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Sustainability in Action: Four Things Green Cleaning Can and Should Do

We hear a lot of businesses say that they do green cleaning, but often what they mean is that some of the cleaning products they use have natural or environmentally friendly aspects. It’s true that green cleaning means using cleaning products that have lower impacts on the environment than do conventional products. But, green cleaning is as much about how the cleaning is performed as it is about products. Green cleaning products, without green cleaning practices, will quickly deflate the value of what you are trying to accomplish.  Here’s why.

There are four things that green cleaning aims to do:

  • Prevent pollutants and particulate from remaining on surfaces or becoming airborne,
  • Provide high quality, effective cleaning,
  • Prevent the discharge of harmful chemicals into our water supply, and
  • Protect the health and well being of the cleaning staff and building occupants.
  • The biggest complaint we hear about green cleaning is that it doesn’t work.  Hogwash!  Ninety nine percent of the time, the problem is people, not products that are the problem.  The most significant impediment to effective green cleaning is proper training.  A lack of training on green cleaning practices is the single greatest cause of failure on all four of the objectives above.

Cleaners who are used to big gun nasty chemicals need to be trained on how to use greener products. Green chemicals often require more time to work, particularly when it comes to disinfecting. A microfiber cloth will put as much allergenic particulate (that’s dust that makes you sneeze!) in the air as a regular duster if the cleaner does not know how to use it. Using a high efficiency water bucket without changing the water as recommended means the cleaner will be applying rather than removing dirt. When cleaners are trained to alter the way they clean, they can achieve cleanliness and time efficiency without the health and environmental harm of conventional cleaning.

On the equipment side of things, green cleaning involves buying greener cleaning equipment. This includes everything from microfiber mops to ergonomic, HEPA filtered, and quiet vacuums. Greener equipment reduces building contaminants, noise, and risk of injury to your cleaning staff. Fewer injuries and sick days results in more consistent cleaning. Greener equipment also reduces workers’ compensation claims. If you use a janitorial service, they will have these cost-saving benefits to offset the cost of new equipment.

Using greener cleaning equipment also allows you to consider daytime cleaning. Most businesses conduct all cleaning at night.  Day cleaning saves energy (uses less lighting), improves performance (cleaning staff are being observed), and humanizes the process for both occupants and cleaning staff.  With proper attention to occupant needs and staff training, day cleaning programs can produce many benefits.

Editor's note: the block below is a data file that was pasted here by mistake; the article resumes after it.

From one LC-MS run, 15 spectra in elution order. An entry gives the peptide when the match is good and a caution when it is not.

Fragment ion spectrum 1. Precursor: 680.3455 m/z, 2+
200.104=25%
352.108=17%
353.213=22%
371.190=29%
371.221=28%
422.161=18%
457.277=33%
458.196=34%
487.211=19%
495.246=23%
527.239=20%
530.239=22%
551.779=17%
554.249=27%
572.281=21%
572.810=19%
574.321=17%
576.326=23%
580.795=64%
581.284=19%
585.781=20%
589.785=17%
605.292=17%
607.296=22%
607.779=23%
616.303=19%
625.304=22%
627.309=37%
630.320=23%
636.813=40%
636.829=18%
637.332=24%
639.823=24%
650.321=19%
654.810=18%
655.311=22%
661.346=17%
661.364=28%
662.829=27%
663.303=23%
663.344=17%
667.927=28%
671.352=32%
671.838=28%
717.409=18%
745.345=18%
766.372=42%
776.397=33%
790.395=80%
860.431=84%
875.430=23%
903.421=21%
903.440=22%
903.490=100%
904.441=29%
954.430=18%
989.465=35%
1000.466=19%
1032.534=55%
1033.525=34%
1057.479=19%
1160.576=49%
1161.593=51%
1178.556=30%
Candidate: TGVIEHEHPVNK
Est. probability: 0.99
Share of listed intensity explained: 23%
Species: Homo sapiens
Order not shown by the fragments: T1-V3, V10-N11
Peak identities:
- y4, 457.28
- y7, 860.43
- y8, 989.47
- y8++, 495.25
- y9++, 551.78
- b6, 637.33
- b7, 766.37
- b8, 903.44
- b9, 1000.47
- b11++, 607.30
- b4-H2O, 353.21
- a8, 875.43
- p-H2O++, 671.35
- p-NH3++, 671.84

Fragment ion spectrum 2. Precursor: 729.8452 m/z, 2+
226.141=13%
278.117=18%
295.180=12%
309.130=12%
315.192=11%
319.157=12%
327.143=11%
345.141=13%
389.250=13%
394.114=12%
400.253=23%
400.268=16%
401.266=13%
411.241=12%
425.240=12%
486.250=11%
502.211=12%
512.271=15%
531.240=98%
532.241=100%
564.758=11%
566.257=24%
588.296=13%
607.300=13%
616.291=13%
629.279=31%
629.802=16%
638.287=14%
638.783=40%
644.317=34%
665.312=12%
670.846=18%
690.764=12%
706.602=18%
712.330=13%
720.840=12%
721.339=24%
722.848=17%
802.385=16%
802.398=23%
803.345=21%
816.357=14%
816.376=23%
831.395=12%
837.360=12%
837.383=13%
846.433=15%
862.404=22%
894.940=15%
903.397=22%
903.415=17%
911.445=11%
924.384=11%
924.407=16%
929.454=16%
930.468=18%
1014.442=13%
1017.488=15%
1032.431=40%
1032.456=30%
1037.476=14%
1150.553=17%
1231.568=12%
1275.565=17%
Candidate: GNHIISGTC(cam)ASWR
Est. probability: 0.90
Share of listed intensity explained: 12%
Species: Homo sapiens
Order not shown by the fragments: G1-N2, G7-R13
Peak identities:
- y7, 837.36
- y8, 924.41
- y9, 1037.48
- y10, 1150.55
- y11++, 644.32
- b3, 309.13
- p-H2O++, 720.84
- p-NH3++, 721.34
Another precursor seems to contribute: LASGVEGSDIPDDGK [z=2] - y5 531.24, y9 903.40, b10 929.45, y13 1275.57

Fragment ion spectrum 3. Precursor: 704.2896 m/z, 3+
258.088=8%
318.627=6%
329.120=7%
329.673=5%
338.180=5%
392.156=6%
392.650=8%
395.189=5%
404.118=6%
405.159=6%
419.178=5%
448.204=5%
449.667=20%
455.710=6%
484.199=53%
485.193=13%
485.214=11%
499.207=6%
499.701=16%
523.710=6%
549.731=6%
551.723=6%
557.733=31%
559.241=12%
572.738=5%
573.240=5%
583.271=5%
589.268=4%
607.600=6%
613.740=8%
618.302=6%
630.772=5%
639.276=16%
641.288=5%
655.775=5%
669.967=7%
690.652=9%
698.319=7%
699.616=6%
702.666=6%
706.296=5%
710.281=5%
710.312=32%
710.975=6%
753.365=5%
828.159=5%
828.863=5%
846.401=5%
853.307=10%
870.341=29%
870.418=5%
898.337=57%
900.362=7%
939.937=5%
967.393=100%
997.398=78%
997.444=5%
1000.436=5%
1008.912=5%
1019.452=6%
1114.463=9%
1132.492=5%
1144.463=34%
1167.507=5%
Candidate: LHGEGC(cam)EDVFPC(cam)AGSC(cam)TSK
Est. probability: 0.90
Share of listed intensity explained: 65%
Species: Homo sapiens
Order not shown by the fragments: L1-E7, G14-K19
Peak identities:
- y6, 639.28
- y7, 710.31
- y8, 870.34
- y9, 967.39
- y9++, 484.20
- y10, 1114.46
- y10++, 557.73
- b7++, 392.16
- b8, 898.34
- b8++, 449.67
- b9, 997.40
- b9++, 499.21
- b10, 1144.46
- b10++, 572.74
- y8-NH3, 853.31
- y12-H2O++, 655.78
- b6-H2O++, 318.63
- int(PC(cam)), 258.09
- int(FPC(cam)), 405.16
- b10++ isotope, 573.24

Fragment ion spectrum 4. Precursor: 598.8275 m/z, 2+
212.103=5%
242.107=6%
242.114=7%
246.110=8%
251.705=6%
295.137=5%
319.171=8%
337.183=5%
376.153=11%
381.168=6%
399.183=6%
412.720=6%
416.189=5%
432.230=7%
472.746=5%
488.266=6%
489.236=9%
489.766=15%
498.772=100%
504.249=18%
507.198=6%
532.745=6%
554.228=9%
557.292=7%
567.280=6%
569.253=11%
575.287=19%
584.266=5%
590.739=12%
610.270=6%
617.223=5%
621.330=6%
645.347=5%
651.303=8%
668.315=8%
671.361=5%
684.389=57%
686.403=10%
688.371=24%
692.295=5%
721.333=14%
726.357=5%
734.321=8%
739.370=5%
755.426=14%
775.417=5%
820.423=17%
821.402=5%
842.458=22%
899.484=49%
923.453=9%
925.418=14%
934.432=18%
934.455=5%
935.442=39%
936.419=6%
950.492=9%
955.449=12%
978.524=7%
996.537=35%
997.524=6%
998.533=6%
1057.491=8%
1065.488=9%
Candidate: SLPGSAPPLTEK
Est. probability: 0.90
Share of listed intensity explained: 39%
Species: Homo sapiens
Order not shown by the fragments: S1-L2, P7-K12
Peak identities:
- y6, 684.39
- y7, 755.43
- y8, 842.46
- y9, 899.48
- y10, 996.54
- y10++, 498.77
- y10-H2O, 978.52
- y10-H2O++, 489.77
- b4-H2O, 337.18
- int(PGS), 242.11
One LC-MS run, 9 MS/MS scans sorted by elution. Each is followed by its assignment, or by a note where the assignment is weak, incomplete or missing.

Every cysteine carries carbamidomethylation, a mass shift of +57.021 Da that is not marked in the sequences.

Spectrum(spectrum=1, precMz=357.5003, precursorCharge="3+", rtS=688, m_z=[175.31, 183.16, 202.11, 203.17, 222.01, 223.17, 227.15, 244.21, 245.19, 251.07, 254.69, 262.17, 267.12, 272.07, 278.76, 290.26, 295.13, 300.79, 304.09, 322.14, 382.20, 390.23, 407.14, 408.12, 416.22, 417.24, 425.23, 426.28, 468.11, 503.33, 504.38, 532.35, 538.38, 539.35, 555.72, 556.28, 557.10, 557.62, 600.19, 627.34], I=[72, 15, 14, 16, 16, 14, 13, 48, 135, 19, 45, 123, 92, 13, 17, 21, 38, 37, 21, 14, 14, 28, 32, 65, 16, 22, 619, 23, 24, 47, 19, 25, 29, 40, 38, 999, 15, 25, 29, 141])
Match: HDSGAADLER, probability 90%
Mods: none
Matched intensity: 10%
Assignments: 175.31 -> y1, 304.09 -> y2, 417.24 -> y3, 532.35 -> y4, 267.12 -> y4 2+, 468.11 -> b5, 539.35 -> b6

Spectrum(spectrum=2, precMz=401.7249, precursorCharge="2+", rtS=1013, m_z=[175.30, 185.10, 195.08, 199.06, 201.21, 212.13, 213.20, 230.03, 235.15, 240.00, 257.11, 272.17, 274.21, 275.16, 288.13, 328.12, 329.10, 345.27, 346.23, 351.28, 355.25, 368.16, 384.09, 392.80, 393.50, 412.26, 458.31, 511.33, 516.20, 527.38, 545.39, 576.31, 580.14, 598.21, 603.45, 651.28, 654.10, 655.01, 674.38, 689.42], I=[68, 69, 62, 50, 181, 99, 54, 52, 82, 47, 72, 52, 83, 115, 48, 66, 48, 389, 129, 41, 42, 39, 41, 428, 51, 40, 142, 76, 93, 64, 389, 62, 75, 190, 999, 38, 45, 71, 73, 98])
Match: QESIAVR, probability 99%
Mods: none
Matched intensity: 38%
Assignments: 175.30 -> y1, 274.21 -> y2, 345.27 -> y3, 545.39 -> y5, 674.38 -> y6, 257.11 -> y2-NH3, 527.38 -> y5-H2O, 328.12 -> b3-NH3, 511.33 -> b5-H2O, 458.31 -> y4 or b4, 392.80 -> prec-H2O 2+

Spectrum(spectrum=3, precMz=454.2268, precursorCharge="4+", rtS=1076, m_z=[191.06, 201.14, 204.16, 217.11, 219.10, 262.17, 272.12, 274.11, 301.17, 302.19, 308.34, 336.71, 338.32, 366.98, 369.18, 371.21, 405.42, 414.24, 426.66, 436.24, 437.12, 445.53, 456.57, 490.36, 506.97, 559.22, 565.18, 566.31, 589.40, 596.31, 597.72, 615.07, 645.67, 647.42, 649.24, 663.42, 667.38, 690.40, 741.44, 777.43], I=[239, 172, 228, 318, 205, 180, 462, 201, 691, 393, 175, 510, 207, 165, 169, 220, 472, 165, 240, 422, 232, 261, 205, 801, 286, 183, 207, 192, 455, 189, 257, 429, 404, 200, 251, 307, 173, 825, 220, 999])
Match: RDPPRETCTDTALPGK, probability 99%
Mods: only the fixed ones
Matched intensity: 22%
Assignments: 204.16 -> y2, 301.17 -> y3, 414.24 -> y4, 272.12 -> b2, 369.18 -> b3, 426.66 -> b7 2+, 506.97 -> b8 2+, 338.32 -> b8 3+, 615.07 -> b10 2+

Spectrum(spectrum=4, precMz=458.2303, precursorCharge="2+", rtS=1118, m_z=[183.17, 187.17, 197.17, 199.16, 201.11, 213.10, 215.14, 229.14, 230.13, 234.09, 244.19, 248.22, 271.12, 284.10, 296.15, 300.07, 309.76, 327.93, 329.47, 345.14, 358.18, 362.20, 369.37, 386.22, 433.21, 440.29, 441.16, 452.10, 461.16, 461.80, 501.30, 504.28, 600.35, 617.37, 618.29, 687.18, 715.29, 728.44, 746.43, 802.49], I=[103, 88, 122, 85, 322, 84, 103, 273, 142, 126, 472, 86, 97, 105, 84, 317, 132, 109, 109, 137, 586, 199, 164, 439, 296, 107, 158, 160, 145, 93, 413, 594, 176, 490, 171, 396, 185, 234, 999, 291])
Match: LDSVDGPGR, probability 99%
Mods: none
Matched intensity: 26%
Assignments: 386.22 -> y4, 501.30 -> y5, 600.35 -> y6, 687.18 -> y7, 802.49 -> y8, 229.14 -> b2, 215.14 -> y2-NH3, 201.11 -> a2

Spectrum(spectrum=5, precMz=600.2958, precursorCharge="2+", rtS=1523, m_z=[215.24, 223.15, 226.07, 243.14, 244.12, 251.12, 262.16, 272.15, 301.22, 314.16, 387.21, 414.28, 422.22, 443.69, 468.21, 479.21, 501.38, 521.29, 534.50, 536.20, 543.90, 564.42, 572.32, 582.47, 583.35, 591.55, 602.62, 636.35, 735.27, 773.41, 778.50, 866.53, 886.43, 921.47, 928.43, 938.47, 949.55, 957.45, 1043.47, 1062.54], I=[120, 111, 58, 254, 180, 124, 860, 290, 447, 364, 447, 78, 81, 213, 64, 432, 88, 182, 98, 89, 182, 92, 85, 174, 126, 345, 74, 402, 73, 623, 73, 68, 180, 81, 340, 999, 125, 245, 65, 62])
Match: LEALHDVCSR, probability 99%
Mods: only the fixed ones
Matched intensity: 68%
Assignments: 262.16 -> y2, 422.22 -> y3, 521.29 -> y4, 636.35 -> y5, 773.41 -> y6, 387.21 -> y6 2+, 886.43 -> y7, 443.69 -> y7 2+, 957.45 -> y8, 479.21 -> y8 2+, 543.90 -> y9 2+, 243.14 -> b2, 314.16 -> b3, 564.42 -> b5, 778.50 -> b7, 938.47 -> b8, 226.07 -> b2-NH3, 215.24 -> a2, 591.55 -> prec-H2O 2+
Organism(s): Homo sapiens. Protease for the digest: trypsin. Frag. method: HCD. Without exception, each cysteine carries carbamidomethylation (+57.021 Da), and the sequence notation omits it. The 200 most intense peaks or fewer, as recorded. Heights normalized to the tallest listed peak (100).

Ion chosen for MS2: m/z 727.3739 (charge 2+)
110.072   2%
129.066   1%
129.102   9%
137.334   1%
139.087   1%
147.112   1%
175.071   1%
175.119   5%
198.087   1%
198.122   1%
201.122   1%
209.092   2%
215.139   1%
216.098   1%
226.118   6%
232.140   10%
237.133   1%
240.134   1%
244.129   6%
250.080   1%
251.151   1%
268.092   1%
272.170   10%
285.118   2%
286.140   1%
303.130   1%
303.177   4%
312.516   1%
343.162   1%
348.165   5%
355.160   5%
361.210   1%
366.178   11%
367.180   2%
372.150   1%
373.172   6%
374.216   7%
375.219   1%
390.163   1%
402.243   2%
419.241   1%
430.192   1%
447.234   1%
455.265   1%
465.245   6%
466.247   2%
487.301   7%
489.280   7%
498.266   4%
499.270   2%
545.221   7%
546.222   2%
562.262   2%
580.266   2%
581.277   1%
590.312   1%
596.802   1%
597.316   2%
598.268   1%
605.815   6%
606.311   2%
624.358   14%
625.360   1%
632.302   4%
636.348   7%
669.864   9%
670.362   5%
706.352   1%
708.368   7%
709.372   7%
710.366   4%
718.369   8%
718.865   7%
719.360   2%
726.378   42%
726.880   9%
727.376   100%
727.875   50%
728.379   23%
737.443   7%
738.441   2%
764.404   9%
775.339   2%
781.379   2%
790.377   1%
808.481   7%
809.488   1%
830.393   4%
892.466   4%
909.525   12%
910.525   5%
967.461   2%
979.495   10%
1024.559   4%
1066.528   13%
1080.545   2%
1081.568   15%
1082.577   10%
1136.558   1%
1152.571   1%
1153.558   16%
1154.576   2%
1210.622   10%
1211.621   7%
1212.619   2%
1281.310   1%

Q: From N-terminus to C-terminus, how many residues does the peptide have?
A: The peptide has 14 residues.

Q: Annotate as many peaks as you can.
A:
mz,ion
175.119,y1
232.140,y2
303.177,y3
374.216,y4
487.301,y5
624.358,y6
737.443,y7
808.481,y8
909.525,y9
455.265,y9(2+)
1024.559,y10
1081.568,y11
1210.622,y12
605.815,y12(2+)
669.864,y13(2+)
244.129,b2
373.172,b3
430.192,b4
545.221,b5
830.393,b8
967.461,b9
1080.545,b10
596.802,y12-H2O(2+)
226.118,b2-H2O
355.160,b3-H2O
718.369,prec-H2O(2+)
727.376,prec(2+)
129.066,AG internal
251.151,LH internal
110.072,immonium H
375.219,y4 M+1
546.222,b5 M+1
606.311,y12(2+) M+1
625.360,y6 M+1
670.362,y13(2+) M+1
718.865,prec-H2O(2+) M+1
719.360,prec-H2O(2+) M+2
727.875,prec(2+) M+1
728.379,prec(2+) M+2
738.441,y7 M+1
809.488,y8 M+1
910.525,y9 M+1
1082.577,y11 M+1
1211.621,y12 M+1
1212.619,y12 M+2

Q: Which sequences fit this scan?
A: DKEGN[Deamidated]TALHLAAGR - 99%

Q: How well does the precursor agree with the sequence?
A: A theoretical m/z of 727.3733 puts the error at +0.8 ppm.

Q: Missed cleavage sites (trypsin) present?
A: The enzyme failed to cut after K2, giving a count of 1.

The products and processes used to clean your workspace have significant effects on human health and the environment, so begin by considering the following three steps to put green cleaning in place.

1. Evaluate your current cleaning program. Work toward lowering the environmental and health impacts of your program. Develop a cleaning program that provides guidance on all three important aspects: staffing, training, products, and equipment. If you use a janitorial service, find one that uses, and invests in the education of custodians on proper use of, green cleaning products and equipment. For a great guide, click here.

2. Buy green cleaning products. Your green cleaning program should outline the types of products that are acceptable for purchase, such as those that meet the Green Seal standard.  This includes chemicals and equipment. The EPA’s website has extensive information to help you make your green purchasing decisions.

3. Educate your workforce.  There are many ways that building occupants can help reduce cleaning needs.  Reporting spills when they happen reduces cleaning time. Using common sense to avoid attracting pests through open food or water sources reduces a host of headaches. Proper hygiene through regular hand washing prevents the spread of germs between cleanings.

Green cleaning is more than just reducing the harmfulness of the chemicals used to clean. It considers the products and equipment used and most importantly, the training of custodians. It is about protecting human health and the environment. For a few good guides to help you improve your cleaning program, click hereand here.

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